Sustainable shipping is important to us. While we work hard to meet and exceed current regulations, our goal is to continuously improve our environmental profile because we not only work in and around the Great Lakes, it’s where many of us live and raise our families.
Our commitment is centered around three main focuses: reducing our air emissions, protecting our waterways and minimizing our environmental footprint.
Converting our steamships to motor vessels and adding exhaust gas scrubbers (EGS) have been the cornerstones of our air emission reduction efforts. We’ve been leading the way with these efforts since 2006.
Now nearly half of our fleet is outfitted with freshwater scrubbers. The scrubber units, which are attached to the exhaust system of each of the ship’s two engines, effectively strip the majority of sulfur from its stack emissions. Exhaust gas from the engine is sent through a series of absorption sprays that “wash” and remove impurities, specifically sulfur and particulate matter. That washed exhaust gas then travels through a droplet separator before a signature clean plume of white steam is discharged into the atmosphere. The scrubber system relies on an injection of sodium hydroxide to neutralize and remove sulfur from the exhaust gas.
Watch for the signature EGS steam plumes on these Interlake vessels:
M/V Hon. James L. Oberstar, 806 feet, outfitted in April 2015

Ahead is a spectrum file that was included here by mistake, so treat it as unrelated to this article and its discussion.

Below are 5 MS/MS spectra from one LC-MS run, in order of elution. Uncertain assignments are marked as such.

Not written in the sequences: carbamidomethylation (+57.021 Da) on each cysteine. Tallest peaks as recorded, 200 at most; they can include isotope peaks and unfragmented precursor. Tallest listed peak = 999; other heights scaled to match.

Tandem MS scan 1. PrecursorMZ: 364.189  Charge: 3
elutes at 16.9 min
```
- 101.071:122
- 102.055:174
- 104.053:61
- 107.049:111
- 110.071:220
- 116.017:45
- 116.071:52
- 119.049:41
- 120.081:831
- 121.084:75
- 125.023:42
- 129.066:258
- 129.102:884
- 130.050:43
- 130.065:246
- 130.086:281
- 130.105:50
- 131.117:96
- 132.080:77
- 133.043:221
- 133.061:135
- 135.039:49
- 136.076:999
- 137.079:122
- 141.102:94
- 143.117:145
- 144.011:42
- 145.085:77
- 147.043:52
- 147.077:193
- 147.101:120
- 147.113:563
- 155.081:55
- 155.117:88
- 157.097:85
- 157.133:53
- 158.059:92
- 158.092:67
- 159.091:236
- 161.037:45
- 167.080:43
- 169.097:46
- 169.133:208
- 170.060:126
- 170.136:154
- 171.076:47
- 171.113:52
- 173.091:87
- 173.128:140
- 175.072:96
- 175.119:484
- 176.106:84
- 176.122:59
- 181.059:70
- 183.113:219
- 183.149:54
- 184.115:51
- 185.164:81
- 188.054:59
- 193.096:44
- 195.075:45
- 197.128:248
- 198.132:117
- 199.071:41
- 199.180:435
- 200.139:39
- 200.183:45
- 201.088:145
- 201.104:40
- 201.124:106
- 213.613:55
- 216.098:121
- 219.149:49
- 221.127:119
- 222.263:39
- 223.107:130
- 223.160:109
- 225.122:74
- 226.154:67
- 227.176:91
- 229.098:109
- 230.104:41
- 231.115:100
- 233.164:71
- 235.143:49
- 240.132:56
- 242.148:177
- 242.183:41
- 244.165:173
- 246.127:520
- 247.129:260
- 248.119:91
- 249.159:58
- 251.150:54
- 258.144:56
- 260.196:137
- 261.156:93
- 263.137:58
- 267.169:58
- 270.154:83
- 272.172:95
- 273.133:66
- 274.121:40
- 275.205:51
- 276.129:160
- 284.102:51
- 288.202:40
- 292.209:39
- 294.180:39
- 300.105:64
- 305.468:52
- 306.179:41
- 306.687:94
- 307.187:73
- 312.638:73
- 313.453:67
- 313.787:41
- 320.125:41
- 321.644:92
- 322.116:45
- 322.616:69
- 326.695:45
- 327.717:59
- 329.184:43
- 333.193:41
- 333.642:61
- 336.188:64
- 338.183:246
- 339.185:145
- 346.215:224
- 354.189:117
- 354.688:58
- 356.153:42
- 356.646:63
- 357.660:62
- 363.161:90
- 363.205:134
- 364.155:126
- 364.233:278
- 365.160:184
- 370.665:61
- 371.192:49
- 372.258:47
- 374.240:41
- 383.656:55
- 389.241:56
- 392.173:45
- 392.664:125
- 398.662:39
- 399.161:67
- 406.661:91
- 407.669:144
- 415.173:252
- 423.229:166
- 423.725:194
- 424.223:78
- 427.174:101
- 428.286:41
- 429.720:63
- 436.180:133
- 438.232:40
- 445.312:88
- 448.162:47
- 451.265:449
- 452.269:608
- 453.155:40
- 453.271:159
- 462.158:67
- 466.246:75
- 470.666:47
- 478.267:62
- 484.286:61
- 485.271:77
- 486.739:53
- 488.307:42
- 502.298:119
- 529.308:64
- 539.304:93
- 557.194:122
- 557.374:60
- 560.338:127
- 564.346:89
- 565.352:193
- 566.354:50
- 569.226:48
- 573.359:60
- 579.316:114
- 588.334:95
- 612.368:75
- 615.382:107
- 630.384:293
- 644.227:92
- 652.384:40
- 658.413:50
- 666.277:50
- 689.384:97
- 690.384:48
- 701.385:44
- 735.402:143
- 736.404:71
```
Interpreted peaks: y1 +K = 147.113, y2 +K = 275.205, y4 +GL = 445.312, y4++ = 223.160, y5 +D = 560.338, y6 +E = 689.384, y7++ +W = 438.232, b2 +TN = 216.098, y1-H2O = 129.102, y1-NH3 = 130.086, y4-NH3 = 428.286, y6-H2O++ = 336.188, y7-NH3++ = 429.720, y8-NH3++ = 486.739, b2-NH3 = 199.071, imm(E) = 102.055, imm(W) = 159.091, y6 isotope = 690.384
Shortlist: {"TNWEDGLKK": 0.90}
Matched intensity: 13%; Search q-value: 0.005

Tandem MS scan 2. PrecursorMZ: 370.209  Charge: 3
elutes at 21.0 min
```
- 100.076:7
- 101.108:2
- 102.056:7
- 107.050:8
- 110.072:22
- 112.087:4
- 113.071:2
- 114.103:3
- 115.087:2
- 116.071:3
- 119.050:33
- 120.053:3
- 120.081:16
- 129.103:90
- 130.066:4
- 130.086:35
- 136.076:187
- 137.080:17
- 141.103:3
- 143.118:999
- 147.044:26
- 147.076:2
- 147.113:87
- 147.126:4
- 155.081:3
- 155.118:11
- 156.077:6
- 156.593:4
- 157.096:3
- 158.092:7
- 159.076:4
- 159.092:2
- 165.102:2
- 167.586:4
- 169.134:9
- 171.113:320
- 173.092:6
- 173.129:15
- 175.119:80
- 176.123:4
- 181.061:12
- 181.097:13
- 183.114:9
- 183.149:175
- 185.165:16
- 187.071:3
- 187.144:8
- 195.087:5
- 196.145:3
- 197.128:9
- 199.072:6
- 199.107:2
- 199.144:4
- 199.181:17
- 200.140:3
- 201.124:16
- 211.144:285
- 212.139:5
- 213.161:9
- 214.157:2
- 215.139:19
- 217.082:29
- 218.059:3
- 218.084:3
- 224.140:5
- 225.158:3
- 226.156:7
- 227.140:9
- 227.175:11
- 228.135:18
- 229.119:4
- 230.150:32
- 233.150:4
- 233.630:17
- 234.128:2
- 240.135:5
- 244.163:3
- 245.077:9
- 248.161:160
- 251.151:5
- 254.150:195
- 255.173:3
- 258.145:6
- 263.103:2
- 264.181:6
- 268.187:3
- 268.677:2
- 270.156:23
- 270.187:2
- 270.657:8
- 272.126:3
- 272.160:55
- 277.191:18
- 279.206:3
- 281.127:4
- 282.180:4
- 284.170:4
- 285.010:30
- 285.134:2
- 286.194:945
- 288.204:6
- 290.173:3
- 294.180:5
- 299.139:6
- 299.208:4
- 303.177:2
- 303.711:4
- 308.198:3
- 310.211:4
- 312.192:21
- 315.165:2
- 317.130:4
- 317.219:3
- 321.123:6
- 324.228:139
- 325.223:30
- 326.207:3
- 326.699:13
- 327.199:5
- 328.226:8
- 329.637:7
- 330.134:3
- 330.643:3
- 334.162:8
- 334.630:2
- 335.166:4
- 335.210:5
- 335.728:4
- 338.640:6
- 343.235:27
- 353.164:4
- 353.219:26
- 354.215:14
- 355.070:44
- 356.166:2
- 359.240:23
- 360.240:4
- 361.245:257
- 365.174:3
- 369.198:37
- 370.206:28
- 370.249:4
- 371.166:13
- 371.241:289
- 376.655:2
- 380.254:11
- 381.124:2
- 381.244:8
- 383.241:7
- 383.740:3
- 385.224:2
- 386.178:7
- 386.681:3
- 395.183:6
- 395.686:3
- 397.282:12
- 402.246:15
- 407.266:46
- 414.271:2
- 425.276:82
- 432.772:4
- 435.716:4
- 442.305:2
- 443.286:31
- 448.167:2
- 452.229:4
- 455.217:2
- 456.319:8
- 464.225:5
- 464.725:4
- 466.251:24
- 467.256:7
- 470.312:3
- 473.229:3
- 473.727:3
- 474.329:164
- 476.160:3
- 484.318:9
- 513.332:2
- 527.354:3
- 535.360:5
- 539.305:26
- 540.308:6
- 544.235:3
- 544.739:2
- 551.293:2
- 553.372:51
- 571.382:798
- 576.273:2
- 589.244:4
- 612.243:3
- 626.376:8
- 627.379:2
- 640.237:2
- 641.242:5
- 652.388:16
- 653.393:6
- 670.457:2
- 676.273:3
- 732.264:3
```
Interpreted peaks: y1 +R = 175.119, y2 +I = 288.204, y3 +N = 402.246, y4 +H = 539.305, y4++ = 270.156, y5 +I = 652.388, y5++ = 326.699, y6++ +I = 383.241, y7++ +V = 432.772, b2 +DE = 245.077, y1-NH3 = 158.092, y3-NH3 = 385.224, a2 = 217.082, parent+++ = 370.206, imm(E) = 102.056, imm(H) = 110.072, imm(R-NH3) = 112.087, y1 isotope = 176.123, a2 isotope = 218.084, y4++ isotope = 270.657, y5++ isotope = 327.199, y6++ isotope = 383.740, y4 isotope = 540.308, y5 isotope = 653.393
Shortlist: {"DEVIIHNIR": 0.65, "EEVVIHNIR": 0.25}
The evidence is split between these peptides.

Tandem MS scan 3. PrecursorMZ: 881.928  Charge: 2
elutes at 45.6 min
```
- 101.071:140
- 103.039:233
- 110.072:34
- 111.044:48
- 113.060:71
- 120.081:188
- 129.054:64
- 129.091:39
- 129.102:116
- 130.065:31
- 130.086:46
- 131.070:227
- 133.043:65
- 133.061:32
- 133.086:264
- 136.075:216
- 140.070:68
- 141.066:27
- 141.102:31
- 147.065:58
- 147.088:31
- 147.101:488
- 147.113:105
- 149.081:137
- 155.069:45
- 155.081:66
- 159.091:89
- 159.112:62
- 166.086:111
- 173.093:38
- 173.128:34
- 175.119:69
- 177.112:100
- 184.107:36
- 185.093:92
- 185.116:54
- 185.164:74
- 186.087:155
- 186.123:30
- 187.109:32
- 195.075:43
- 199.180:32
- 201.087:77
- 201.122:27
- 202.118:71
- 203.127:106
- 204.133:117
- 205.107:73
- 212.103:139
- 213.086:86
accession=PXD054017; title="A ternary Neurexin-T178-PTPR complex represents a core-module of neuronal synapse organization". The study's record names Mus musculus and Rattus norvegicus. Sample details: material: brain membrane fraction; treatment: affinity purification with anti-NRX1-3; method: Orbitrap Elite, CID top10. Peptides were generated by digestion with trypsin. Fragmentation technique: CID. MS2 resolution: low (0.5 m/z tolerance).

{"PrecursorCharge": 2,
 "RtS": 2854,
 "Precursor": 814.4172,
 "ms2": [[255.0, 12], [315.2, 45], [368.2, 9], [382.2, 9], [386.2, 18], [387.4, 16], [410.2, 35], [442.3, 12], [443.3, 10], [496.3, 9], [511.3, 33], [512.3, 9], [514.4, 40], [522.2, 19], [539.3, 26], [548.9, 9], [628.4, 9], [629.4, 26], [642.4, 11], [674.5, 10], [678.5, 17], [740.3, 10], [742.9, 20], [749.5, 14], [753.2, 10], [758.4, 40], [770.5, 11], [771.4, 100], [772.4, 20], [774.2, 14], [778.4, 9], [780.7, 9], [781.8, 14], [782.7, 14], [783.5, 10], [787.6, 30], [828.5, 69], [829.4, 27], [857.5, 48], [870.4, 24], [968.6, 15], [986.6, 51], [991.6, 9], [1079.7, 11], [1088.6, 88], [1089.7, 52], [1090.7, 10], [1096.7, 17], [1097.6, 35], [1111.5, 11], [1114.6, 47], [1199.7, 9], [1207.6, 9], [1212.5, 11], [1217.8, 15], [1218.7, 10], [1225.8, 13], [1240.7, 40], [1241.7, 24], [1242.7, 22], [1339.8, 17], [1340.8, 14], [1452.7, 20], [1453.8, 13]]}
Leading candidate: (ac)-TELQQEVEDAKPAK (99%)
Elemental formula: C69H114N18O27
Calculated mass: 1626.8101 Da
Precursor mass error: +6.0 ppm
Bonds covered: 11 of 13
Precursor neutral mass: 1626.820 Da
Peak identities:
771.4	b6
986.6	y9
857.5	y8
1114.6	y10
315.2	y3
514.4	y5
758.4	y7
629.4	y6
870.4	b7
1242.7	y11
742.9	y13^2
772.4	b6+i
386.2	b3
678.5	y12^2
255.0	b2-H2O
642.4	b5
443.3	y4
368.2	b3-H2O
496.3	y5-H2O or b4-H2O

M/V James R. Barker, 1,004 feet, outfitted in June 2016
M/V Lee A. Tregurtha, 826 feet, outfitted in June 2016
M/V Mesabi Miner, 1,004 feet, outfitted in April 2017
The Queen of the Lakes, our 1,013-foot M/V Paul R. Tregurtha, will sail with scrubbers in 2018.
We are lowering our greenhouse gas emissions by harnessing the excess heat from our engines to heat the ship by making steam with the energy. This allows us to not have to run a boiler under normal operations.
By virtue of never sailing outside of our freshwater Great Lakes-St. Lawrence Seaway system, our fleet cannot introduce an invasive species via our ballast water. Ballast water is needed to ensure the stability of the ship when it is not loaded with cargo. We follow best management practices to prevent invasive species from spreading. We continue to investigate new technologies that could aid us in this process in the future.
It is our mission to ensure oil – such as the fuel that is needed to power the engines– never comes in contact with the water. We have upgraded all of our propeller shaft bearings from oil-lubricated to water-lubricated bearings. This is just one example of eliminating water to oil interfaces on our equipment. We are switching to environmentally friendly oils, particularly in areas where a seal could be comprised. If an accidental spill happens, it is our promise to react quickly and responsibly.
Because our vessels are floating cities, each one has its own onboard sewage treatment system.
While we carry up to 70,000 tons of bulk cargo, a small amount of raw materials can end up on the deck. We follow U.S. Coast Guard regulation of where and how this material can be disposed.
We responsibly dispose of all of our refuse and have committed to a fleetwide boat recycling program.